Sunday, March 11, 2018

The Outer Wall and The Inner Wall - Nehemiah 1

In 587 BC, the city of Jerusalem was torn down. God allowed this, because of sins and mistakes they had committed over hundreds of years. At the time, it seemed as if Israel was finished. The walls and houses were burned. Not one brick was left upon another. The city was plundered of all valuables.  The people were murdered, raped, sold into slavery. Those who remained were carried off as refugees to a foreign land. The whole nation was destroyed. 

Then, a full generation after this complete destruction God gave them a second chance. The book of Nehemiah tells the story of a group of exiles who returned to rebuild the city of Jerusalem. Nehemiah was the leader of one of those groups.  His specific mission was to rebuild the walls of the city. 

So what does this have to do with us? Plenty!  The Book of Nehemiah is also an allegory of our own rebuilding after disaster. At one time or another everyone will endure a time of destruction. We may think it’ll never happen to us, but it will. We are never safe. Our sins and mistakes bring destruction on us the way it did in Israel. But after that destruction comes rebuilding. Even now God may be getting ready to rebuild your life.

Sometimes, destruction comes upon us, because of our sins and arrogance. Other times, it just comes, without us doing anything wrong. No matter how or why destruction comes, it always has a purpose. God must plow the field before He plants.  God must break up the old to plant the new. 

Nehemiah wasn’t a prophet--he was a butler.  Nehemiah quit job of butler to the king of Persia to serve as butler to the King of Kings. Being a butler taught him how to get out of the way and let the king lead.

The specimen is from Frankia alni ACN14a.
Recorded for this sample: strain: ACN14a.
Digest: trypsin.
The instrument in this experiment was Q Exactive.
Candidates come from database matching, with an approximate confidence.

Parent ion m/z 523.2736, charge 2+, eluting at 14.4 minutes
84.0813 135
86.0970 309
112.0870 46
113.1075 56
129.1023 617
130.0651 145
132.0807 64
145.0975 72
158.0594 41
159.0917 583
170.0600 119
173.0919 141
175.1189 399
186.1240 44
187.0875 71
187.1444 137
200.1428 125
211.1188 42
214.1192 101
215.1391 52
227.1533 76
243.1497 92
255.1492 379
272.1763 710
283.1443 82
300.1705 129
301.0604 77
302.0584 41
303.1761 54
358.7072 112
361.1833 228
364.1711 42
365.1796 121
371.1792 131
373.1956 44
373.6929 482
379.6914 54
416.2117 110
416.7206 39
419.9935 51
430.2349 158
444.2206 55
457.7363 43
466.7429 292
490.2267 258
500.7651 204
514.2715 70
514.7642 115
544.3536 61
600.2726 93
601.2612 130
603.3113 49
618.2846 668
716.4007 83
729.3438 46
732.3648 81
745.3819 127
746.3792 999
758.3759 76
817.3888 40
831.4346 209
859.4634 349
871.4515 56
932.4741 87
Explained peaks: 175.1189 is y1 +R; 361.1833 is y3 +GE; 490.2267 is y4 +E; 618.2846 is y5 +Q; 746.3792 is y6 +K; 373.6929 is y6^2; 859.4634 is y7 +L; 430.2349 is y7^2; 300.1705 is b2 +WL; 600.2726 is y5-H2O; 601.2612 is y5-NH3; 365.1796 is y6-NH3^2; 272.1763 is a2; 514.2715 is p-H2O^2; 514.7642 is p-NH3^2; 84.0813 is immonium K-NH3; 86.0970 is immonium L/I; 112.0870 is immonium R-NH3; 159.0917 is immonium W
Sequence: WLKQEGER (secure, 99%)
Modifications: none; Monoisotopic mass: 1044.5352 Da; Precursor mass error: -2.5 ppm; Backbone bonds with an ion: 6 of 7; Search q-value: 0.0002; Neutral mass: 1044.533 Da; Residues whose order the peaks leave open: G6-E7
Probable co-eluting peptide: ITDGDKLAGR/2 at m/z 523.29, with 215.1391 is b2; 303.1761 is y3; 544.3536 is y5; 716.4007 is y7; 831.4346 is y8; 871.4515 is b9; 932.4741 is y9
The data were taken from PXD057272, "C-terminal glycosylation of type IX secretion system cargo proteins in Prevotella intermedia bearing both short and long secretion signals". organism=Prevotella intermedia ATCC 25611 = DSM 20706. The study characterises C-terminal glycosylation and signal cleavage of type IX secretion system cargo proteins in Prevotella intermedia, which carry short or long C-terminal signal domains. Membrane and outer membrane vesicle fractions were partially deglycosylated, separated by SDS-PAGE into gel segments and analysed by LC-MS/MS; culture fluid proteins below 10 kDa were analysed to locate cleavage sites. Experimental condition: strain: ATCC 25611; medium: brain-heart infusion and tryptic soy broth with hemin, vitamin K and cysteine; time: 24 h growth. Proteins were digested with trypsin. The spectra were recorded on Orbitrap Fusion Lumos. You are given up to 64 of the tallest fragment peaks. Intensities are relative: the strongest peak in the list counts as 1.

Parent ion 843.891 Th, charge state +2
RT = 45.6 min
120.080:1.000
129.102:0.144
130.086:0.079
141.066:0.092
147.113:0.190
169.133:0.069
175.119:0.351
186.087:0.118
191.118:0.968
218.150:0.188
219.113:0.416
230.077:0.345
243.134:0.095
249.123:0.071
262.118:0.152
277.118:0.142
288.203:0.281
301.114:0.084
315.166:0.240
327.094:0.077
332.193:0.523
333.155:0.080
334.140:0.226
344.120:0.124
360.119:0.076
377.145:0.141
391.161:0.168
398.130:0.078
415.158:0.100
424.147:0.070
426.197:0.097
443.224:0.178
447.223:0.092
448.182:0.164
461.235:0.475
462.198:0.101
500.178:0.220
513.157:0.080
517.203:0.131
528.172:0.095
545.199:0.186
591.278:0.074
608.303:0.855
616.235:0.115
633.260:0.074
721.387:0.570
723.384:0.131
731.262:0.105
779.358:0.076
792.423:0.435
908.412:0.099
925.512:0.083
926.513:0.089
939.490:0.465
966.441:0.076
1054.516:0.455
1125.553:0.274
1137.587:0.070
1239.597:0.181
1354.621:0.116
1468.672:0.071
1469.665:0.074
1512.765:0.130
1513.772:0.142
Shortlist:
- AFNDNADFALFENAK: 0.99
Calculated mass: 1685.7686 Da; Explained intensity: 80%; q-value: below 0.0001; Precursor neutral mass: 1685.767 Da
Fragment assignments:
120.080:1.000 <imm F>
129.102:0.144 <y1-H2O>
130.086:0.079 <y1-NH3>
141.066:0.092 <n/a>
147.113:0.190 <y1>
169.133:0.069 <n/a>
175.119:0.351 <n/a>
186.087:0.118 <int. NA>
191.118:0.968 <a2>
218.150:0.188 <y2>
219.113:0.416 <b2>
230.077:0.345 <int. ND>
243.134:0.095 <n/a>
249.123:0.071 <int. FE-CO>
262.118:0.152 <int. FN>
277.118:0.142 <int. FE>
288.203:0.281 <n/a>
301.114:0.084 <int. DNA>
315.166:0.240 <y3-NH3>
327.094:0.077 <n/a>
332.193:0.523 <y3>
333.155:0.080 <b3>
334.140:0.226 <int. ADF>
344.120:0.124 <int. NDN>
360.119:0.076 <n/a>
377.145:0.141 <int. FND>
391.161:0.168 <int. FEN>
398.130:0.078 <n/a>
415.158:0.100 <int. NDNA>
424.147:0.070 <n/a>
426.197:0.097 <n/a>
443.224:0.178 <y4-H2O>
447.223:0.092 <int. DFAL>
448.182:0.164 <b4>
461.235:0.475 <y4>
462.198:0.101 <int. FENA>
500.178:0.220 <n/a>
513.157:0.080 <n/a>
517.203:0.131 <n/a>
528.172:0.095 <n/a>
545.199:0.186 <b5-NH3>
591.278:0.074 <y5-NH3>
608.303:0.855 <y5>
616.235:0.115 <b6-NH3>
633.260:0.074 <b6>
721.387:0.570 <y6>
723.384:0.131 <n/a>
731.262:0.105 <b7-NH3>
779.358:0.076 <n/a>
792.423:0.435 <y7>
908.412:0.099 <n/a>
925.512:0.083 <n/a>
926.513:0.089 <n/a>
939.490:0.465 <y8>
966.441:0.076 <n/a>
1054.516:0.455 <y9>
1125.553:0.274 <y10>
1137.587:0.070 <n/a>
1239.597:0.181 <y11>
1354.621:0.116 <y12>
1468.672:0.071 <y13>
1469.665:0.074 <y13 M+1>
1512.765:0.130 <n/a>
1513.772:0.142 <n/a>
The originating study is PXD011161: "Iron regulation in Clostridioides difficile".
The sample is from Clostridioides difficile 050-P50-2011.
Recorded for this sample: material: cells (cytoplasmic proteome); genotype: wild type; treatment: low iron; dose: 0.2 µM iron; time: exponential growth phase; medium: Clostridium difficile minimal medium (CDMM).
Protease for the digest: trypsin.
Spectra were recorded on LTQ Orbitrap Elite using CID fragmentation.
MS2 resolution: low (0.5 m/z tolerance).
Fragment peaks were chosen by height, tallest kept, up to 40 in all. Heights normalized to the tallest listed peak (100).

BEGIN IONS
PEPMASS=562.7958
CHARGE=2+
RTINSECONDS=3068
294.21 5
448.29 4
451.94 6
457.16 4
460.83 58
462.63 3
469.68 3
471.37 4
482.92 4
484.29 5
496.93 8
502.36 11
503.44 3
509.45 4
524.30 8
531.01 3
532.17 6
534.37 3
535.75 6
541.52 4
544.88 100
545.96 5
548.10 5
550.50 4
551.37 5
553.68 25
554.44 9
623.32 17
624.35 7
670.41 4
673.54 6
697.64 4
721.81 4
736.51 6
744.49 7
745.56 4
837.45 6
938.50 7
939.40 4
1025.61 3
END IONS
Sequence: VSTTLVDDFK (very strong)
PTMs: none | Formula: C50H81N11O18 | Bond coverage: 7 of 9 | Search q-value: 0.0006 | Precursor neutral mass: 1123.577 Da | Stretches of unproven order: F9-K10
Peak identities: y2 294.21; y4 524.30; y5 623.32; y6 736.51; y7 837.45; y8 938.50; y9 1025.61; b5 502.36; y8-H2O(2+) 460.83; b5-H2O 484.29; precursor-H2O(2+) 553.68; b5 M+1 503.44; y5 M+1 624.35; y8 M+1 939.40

One day while serving in the king’s palace Nehemiah was approached by a delegation of visitors from Jerusalem. He asked how the rebuilding was going. The news was grim. “The remnant there in the province who had survived the exile is in great trouble and shame. The wall of Jerusalem is broken down, and its gates are destroyed by fire.” Nehemiah 1:3

This was terrible. Instead of making a new Jerusalem, the new returnees were being defeated everywhere.

Christians in America are in a similar place. Our country was once a center of Spiritual awakening, but now Christians have lost their prominent place and influence in society. This has come about, because of our sins of pride and laziness. We took God for granted, assuming our will and God’s were sought power so we could rule in His name. We failed, and churches all around us are closing.  Christianity in America is nearing collapse.

Christians try to rebuild, but the walls are down. Morally, there is very little difference inside and outside the church that few can tell the difference. Divorce, premarital sex, and the consumerist mentality is just as predominant inside the church as outside. Non-Christians criticize our judgmentalism and lack to love, and there is validity in their complaint.  

We still build big churches, but compared with the churches of the past, they are hollow structures.  They are full of people, but those inside lack the fierce commitment to Christ that was there in previous generations. The moral structure of the church of the past is still in ruins.